News Release: Back to School Money-Saving Tips, 8/27/10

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News Brief - 8/27/10

Heading Back to School to Finish Your Degree?

How to Get Your Money’s Worth—Tips from a Non-Profit, Online University

Salt Lake City — “Back to School” isn’t just for kids these days—an ever-increasing number of adults are heading back to college to finish a degree or get an advanced degree. And, there’s plenty of data to show that getting a college degree can be worthwhile—according to the Bureau of Labor Statistics, the July 2010 unemployment rate for individuals with bachelor’s, master’s and doctoral degrees was 4.5%, while the overall unemployment rate last month was 9.5%.

An accredited degree in a high-demand field can make a significant difference in both employment and lifelong earning potential. However, most adults need the flexibility and accessibility of a non-traditional college, and for many, an online university is the best fit for their busy lives. But going to college, even going online, requires a significant investment in both time and money, so prospective students need to be smart consumers. Non-profit Western Governors University, www.wgu.edu, offers five tips to help working adults find the best value in an online university.

  1. Select a degree program that is relevant to your current career or the one you hope to have — have a career goal in mind, and choose a degree program accordingly. Demand in fields such as information technology, teaching, business, and nursing continues to grow in comparison to other occupations.
  2. Determine how you like to study and learn — you can choose from a more traditional academic model with instructor-led classes and courses delivered via the internet or opt for competency-based learning. Traditional models require students to earn credits based on time in class. The competency-based model allows students to advance at their own pace by demonstrating their knowledge in required subject areas. Rather than attending classes, students work through course materials using mentor-guided independent study. A full range of learning resources, including textbooks, simulations, and webinars, are provided, and students progress by passing assessments that measure their knowledge of course material. Be sure to choose a program that is compatible with your own learning style.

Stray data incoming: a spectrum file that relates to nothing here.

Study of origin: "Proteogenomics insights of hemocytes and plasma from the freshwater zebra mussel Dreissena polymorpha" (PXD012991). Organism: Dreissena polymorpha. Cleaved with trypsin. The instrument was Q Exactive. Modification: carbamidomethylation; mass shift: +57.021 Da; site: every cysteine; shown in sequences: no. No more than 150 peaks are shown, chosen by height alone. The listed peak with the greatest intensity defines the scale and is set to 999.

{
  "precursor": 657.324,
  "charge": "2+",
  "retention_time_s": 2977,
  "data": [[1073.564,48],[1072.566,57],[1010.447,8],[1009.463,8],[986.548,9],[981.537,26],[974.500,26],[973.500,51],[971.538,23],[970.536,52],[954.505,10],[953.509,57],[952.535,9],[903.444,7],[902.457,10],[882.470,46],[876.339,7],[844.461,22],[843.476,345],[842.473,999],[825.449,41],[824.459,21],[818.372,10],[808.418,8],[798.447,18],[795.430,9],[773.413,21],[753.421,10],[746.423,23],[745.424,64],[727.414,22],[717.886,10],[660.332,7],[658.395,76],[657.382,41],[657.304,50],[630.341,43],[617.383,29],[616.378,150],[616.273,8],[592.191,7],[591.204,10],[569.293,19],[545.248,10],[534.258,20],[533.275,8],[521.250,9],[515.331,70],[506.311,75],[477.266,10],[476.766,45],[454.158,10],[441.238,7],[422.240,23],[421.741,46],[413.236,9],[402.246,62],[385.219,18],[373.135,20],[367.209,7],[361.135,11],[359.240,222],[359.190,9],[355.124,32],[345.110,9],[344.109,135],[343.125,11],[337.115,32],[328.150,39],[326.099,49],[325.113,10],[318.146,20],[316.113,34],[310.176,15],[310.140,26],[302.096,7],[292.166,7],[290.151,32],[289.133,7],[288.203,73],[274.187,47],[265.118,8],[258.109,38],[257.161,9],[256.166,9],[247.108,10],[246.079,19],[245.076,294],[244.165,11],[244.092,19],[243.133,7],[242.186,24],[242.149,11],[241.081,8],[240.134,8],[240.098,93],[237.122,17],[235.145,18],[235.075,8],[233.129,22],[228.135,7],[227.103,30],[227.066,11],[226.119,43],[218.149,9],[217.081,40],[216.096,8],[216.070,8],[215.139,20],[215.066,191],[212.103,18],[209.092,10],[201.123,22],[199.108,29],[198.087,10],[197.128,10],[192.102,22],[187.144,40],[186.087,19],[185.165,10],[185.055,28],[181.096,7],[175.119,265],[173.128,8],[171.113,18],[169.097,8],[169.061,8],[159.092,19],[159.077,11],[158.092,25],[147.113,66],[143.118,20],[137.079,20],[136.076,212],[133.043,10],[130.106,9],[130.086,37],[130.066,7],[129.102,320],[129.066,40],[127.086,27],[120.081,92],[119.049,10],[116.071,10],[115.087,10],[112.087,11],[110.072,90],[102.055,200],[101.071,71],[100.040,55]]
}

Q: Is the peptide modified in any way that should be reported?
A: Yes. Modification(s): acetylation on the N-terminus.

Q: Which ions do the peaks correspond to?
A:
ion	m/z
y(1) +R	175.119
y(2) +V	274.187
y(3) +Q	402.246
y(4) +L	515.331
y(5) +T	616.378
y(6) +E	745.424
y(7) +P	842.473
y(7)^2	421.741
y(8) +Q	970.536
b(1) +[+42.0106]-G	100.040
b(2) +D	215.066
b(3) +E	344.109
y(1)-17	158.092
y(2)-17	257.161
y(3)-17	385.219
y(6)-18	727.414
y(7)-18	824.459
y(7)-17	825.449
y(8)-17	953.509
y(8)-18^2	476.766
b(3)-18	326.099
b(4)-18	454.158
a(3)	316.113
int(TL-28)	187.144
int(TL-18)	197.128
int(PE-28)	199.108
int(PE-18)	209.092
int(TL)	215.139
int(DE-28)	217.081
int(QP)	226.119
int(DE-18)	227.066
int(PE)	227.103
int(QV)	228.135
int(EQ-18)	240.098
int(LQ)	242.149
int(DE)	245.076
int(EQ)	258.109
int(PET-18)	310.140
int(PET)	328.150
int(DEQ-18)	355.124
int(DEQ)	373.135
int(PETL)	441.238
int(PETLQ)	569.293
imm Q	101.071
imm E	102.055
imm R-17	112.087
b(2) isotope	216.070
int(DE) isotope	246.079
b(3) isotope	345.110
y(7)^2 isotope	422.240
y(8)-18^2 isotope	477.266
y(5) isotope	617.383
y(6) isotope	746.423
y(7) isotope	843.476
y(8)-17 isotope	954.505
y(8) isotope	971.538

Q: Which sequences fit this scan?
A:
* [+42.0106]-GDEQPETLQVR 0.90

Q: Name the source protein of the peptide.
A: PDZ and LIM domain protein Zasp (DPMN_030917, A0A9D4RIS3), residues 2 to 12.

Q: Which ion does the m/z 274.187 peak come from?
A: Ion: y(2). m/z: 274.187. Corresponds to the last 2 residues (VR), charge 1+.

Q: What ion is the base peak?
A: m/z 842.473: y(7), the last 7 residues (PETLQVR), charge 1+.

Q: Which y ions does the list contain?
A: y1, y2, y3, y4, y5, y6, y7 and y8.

3. Do a self-evaluation — take stock of your personal situation to determine whether you have the time and motivation to pursue a degree. Quality online programs are rigorous and require goal-oriented learners, and you should be able to devote at least 15 hours per week to your studies. As you evaluate the different online universities, you’ll want to factor in things like scheduling flexibility and student services and support.
  4. Check for quality — there are several things to consider when evaluating the quality and credibility of an online university. Be sure to ask about:
    • Accreditation. The university should be accredited by one of the major accrediting commissions recognized by the U.S. Department of Education. In addition, individual programs like teaching and nursing should have special accreditations.
    • Curriculum development. Courses of study and materials should be developed using input from and review by business and industry experts. These experts should be reviewing curriculum regularly to ensure that it stays relevant and up-to-date.
    • Employer feedback. You want to make sure that your degree will be respected by employers. Ask about surveys or other feedback from employers who have hired graduates from the university you’re considering.
    • Student feedback. Ask for information regarding student and graduate satisfaction.
    • Online buzz. Check blogs, websites, social media sites to learn more about the university, its strengths and weaknesses, and its student community.
  5. Compare costs — you compare prices before you buy a car, so why not compare college costs? Online universities charge tuition in a variety of ways—by semester, by credit hour, and by six-month term. Virtually all offer financial aid in the form of student loans, and most have some scholarships available. But don’t make the mistake of thinking that higher cost equals higher quality—going to college online can and should be affordable. In addition, the length of time it will take to complete your degree will impact the overall cost, so you may want to consider programs that allow you to accelerate by completing extra coursework in any term.

Getting a degree can provide lifelong value by helping you get the job you want and increasing your earning potential. By doing your homework and following these tips, you can find an online university with a program that fits your life and provides the education you need at an affordable cost. For more information, go to http://www.wgu.edu/finishyourdegree.